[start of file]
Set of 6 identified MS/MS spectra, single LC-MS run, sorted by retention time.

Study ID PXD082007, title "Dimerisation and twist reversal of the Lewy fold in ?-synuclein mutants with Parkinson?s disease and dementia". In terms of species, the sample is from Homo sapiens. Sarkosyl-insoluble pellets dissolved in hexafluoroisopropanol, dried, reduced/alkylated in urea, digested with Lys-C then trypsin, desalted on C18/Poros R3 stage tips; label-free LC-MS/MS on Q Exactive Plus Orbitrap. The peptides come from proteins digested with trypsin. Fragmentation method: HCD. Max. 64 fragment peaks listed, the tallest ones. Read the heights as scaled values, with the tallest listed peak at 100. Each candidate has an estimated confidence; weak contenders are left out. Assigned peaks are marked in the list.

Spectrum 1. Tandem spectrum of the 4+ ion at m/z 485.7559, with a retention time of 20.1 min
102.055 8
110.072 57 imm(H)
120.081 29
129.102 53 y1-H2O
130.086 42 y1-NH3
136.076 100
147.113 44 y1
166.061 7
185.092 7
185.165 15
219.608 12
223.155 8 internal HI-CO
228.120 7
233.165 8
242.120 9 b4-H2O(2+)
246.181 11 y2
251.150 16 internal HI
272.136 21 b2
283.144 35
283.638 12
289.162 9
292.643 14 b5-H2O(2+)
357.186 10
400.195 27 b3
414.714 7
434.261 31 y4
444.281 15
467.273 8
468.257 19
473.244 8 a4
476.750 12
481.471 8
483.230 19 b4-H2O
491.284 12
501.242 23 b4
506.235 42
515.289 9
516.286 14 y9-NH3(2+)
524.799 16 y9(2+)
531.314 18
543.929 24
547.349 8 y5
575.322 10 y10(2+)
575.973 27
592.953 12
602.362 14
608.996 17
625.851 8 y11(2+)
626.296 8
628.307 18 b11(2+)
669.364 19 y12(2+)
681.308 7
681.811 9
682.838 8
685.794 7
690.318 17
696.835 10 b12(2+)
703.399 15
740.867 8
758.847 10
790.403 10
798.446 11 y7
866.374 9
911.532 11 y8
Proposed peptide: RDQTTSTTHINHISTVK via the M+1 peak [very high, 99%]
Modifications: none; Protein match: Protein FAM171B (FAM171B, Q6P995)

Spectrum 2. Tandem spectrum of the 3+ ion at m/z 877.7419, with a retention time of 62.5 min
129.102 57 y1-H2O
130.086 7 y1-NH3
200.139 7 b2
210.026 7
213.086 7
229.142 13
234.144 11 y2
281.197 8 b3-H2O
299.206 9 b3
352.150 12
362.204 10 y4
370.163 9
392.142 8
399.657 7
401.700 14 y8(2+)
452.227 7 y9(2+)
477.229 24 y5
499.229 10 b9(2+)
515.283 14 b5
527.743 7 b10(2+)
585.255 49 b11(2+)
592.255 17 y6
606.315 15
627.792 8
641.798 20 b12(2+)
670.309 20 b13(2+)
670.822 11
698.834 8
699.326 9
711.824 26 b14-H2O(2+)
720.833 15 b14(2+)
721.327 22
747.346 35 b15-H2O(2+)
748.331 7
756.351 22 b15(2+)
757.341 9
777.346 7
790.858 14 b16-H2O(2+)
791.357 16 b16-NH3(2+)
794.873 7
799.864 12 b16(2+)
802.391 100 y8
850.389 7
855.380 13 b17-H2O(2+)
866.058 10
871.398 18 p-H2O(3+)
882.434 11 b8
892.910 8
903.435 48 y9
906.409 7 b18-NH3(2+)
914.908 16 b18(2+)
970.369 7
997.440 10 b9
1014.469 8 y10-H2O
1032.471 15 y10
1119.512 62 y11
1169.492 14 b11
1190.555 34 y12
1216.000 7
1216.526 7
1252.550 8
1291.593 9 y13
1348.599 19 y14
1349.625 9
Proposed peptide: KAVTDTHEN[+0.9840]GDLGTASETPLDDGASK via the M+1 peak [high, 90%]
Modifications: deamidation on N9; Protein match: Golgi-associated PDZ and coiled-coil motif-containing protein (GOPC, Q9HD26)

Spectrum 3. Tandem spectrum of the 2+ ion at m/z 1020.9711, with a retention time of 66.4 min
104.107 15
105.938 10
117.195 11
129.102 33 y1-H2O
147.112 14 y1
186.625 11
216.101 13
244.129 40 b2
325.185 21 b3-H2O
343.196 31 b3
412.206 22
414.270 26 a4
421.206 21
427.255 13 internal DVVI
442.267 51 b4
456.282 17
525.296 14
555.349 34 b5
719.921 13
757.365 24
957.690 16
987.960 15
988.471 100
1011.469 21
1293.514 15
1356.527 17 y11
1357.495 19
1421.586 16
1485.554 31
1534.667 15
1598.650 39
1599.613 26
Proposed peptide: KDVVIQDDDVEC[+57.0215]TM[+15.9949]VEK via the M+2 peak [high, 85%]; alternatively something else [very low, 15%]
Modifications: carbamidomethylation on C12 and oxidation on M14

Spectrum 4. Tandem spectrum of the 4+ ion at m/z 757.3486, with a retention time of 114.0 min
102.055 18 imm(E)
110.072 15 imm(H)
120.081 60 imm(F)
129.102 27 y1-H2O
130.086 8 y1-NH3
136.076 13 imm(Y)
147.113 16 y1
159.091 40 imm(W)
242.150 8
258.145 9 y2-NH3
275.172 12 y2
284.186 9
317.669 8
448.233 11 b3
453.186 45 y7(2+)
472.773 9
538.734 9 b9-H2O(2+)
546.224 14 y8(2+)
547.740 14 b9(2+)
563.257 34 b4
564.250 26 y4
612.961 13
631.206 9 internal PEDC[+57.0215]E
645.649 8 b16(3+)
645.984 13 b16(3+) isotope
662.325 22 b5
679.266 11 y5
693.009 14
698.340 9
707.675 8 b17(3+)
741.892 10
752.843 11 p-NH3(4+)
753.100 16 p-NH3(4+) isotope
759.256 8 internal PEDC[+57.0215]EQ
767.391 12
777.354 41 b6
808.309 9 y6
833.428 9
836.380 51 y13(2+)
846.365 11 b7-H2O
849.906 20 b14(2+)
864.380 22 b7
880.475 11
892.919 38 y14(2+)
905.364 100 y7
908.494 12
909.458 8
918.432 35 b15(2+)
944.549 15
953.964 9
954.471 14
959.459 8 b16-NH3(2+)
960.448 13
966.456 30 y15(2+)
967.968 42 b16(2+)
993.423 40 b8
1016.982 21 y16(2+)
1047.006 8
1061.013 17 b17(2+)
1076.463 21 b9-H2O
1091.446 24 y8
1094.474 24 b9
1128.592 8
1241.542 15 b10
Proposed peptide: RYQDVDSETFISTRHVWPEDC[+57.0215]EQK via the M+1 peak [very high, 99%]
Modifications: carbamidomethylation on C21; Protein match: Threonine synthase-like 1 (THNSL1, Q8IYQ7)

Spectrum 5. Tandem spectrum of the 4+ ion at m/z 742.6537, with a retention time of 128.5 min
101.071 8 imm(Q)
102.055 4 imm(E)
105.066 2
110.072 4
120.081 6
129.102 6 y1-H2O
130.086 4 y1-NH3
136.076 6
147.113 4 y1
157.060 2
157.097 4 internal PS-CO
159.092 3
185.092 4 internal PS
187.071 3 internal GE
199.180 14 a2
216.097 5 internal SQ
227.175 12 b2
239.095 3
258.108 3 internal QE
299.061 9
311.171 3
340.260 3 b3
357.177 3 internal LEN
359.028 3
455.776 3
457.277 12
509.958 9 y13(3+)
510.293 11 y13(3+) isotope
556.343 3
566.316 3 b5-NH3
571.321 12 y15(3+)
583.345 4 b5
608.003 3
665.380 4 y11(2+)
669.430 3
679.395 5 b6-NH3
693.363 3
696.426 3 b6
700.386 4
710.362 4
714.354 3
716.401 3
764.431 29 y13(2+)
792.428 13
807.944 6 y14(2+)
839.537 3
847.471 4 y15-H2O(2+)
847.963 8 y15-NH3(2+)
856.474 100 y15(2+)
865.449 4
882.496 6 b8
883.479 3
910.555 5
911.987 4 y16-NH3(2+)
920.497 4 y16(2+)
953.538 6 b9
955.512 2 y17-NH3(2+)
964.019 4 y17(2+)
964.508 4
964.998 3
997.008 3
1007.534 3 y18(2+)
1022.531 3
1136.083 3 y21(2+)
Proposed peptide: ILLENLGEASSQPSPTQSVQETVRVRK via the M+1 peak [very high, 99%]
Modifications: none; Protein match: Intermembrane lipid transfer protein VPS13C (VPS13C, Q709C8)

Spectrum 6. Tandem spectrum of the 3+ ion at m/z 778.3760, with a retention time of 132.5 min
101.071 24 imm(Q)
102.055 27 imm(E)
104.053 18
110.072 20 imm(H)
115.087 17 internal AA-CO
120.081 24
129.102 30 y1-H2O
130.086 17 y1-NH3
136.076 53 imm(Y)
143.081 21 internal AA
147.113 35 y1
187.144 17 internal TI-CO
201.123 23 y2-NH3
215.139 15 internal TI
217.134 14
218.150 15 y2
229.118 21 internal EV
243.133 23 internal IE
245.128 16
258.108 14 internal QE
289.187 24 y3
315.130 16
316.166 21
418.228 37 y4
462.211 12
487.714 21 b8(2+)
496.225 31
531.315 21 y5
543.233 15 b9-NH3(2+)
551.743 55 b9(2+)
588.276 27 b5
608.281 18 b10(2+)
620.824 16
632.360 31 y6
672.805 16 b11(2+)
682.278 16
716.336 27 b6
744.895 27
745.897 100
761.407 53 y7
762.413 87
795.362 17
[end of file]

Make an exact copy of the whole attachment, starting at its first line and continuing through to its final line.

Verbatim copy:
Set of 6 identified MS/MS spectra, single LC-MS run, sorted by retention time.

Study ID PXD082007, title "Dimerisation and twist reversal of the Lewy fold in ?-synuclein mutants with Parkinson?s disease and dementia". In terms of species, the sample is from Homo sapiens. Sarkosyl-insoluble pellets dissolved in hexafluoroisopropanol, dried, reduced/alkylated in urea, digested with Lys-C then trypsin, desalted on C18/Poros R3 stage tips; label-free LC-MS/MS on Q Exactive Plus Orbitrap. The peptides come from proteins digested with trypsin. Fragmentation method: HCD. Max. 64 fragment peaks listed, the tallest ones. Read the heights as scaled values, with the tallest listed peak at 100. Each candidate has an estimated confidence; weak contenders are left out. Assigned peaks are marked in the list.

Spectrum 1. Tandem spectrum of the 4+ ion at m/z 485.7559, with a retention time of 20.1 min
102.055 8
110.072 57 imm(H)
120.081 29
129.102 53 y1-H2O
130.086 42 y1-NH3
136.076 100
147.113 44 y1
166.061 7
185.092 7
185.165 15
219.608 12
223.155 8 internal HI-CO
228.120 7
233.165 8
242.120 9 b4-H2O(2+)
246.181 11 y2
251.150 16 internal HI
272.136 21 b2
283.144 35
283.638 12
289.162 9
292.643 14 b5-H2O(2+)
357.186 10
400.195 27 b3
414.714 7
434.261 31 y4
444.281 15
467.273 8
468.257 19
473.244 8 a4
476.750 12
481.471 8
483.230 19 b4-H2O
491.284 12
501.242 23 b4
506.235 42
515.289 9
516.286 14 y9-NH3(2+)
524.799 16 y9(2+)
531.314 18
543.929 24
547.349 8 y5
575.322 10 y10(2+)
575.973 27
592.953 12
602.362 14
608.996 17
625.851 8 y11(2+)
626.296 8
628.307 18 b11(2+)
669.364 19 y12(2+)
681.308 7
681.811 9
682.838 8
685.794 7
690.318 17
696.835 10 b12(2+)
703.399 15
740.867 8
758.847 10
790.403 10
798.446 11 y7
866.374 9
911.532 11 y8
Proposed peptide: RDQTTSTTHINHISTVK via the M+1 peak [very high, 99%]
Modifications: none; Protein match: Protein FAM171B (FAM171B, Q6P995)

Spectrum 2. Tandem spectrum of the 3+ ion at m/z 877.7419, with a retention time of 62.5 min
129.102 57 y1-H2O
130.086 7 y1-NH3
200.139 7 b2
210.026 7
213.086 7
229.142 13
234.144 11 y2
281.197 8 b3-H2O
299.206 9 b3
352.150 12
362.204 10 y4
370.163 9
392.142 8
399.657 7
401.700 14 y8(2+)
452.227 7 y9(2+)
477.229 24 y5
499.229 10 b9(2+)
515.283 14 b5
527.743 7 b10(2+)
585.255 49 b11(2+)
592.255 17 y6
606.315 15
627.792 8
641.798 20 b12(2+)
670.309 20 b13(2+)
670.822 11
698.834 8
699.326 9
711.824 26 b14-H2O(2+)
720.833 15 b14(2+)
721.327 22
747.346 35 b15-H2O(2+)
748.331 7
756.351 22 b15(2+)
757.341 9
777.346 7
790.858 14 b16-H2O(2+)
791.357 16 b16-NH3(2+)
794.873 7
799.864 12 b16(2+)
802.391 100 y8
850.389 7
855.380 13 b17-H2O(2+)
866.058 10
871.398 18 p-H2O(3+)
882.434 11 b8
892.910 8
903.435 48 y9
906.409 7 b18-NH3(2+)
914.908 16 b18(2+)
970.369 7
997.440 10 b9
1014.469 8 y10-H2O
1032.471 15 y10
1119.512 62 y11
1169.492 14 b11
1190.555 34 y12
1216.000 7
1216.526 7
1252.550 8
1291.593 9 y13
1348.599 19 y14
1349.625 9
Proposed peptide: KAVTDTHEN[+0.9840]GDLGTASETPLDDGASK via the M+1 peak [high, 90%]
Modifications: deamidation on N9; Protein match: Golgi-associated PDZ and coiled-coil motif-containing protein (GOPC, Q9HD26)

Spectrum 3. Tandem spectrum of the 2+ ion at m/z 1020.9711, with a retention time of 66.4 min
104.107 15
105.938 10
117.195 11
129.102 33 y1-H2O
147.112 14 y1
186.625 11
216.101 13
244.129 40 b2
325.185 21 b3-H2O
343.196 31 b3
412.206 22
414.270 26 a4
421.206 21
427.255 13 internal DVVI
442.267 51 b4
456.282 17
525.296 14
555.349 34 b5
719.921 13
757.365 24
957.690 16
987.960 15
988.471 100
1011.469 21
1293.514 15
1356.527 17 y11
1357.495 19
1421.586 16
1485.554 31
1534.667 15
1598.650 39
1599.613 26
Proposed peptide: KDVVIQDDDVEC[+57.0215]TM[+15.9949]VEK via the M+2 peak [high, 85%]; alternatively something else [very low, 15%]
Modifications: carbamidomethylation on C12 and oxidation on M14

Spectrum 4. Tandem spectrum of the 4+ ion at m/z 757.3486, with a retention time of 114.0 min
102.055 18 imm(E)
110.072 15 imm(H)
120.081 60 imm(F)
129.102 27 y1-H2O
130.086 8 y1-NH3
136.076 13 imm(Y)
147.113 16 y1
159.091 40 imm(W)
242.150 8
258.145 9 y2-NH3
275.172 12 y2
284.186 9
317.669 8
448.233 11 b3
453.186 45 y7(2+)
472.773 9
538.734 9 b9-H2O(2+)
546.224 14 y8(2+)
547.740 14 b9(2+)
563.257 34 b4
564.250 26 y4
612.961 13
631.206 9 internal PEDC[+57.0215]E
645.649 8 b16(3+)
645.984 13 b16(3+) isotope
662.325 22 b5
679.266 11 y5
693.009 14
698.340 9
707.675 8 b17(3+)
741.892 10
752.843 11 p-NH3(4+)
753.100 16 p-NH3(4+) isotope
759.256 8 internal PEDC[+57.0215]EQ
767.391 12
777.354 41 b6
808.309 9 y6
833.428 9
836.380 51 y13(2+)
846.365 11 b7-H2O
849.906 20 b14(2+)
864.380 22 b7
880.475 11
892.919 38 y14(2+)
905.364 100 y7
908.494 12
909.458 8
918.432 35 b15(2+)
944.549 15
953.964 9
954.471 14
959.459 8 b16-NH3(2+)
960.448 13
966.456 30 y15(2+)
967.968 42 b16(2+)
993.423 40 b8
1016.982 21 y16(2+)
1047.006 8
1061.013 17 b17(2+)
1076.463 21 b9-H2O
1091.446 24 y8
1094.474 24 b9
1128.592 8
1241.542 15 b10
Proposed peptide: RYQDVDSETFISTRHVWPEDC[+57.0215]EQK via the M+1 peak [very high, 99%]
Modifications: carbamidomethylation on C21; Protein match: Threonine synthase-like 1 (THNSL1, Q8IYQ7)

Spectrum 5. Tandem spectrum of the 4+ ion at m/z 742.6537, with a retention time of 128.5 min
101.071 8 imm(Q)
102.055 4 imm(E)
105.066 2
110.072 4
120.081 6
129.102 6 y1-H2O
130.086 4 y1-NH3
136.076 6
147.113 4 y1
157.060 2
157.097 4 internal PS-CO
159.092 3
185.092 4 internal PS
187.071 3 internal GE
199.180 14 a2
216.097 5 internal SQ
227.175 12 b2
239.095 3
258.108 3 internal QE
299.061 9
311.171 3
340.260 3 b3
357.177 3 internal LEN
359.028 3
455.776 3
457.277 12
509.958 9 y13(3+)
510.293 11 y13(3+) isotope
556.343 3
566.316 3 b5-NH3
571.321 12 y15(3+)
583.345 4 b5
608.003 3
665.380 4 y11(2+)
669.430 3
679.395 5 b6-NH3
693.363 3
696.426 3 b6
700.386 4
710.362 4
714.354 3
716.401 3
764.431 29 y13(2+)
792.428 13
807.944 6 y14(2+)
839.537 3
847.471 4 y15-H2O(2+)
847.963 8 y15-NH3(2+)
856.474 100 y15(2+)
865.449 4
882.496 6 b8
883.479 3
910.555 5
911.987 4 y16-NH3(2+)
920.497 4 y16(2+)
953.538 6 b9
955.512 2 y17-NH3(2+)
964.019 4 y17(2+)
964.508 4
964.998 3
997.008 3
1007.534 3 y18(2+)
1022.531 3
1136.083 3 y21(2+)
Proposed peptide: ILLENLGEASSQPSPTQSVQETVRVRK via the M+1 peak [very high, 99%]
Modifications: none; Protein match: Intermembrane lipid transfer protein VPS13C (VPS13C, Q709C8)

Spectrum 6. Tandem spectrum of the 3+ ion at m/z 778.3760, with a retention time of 132.5 min
101.071 24 imm(Q)
102.055 27 imm(E)
104.053 18
110.072 20 imm(H)
115.087 17 internal AA-CO
120.081 24
129.102 30 y1-H2O
130.086 17 y1-NH3
136.076 53 imm(Y)
143.081 21 internal AA
147.113 35 y1
187.144 17 internal TI-CO
201.123 23 y2-NH3
215.139 15 internal TI
217.134 14
218.150 15 y2
229.118 21 internal EV
243.133 23 internal IE
245.128 16
258.108 14 internal QE
289.187 24 y3
315.130 16
316.166 21
418.228 37 y4
462.211 12
487.714 21 b8(2+)
496.225 31
531.315 21 y5
543.233 15 b9-NH3(2+)
551.743 55 b9(2+)
588.276 27 b5
608.281 18 b10(2+)
620.824 16
632.360 31 y6
672.805 16 b11(2+)
682.278 16
716.336 27 b6
744.895 27
745.897 100
761.407 53 y7
762.413 87
795.362 17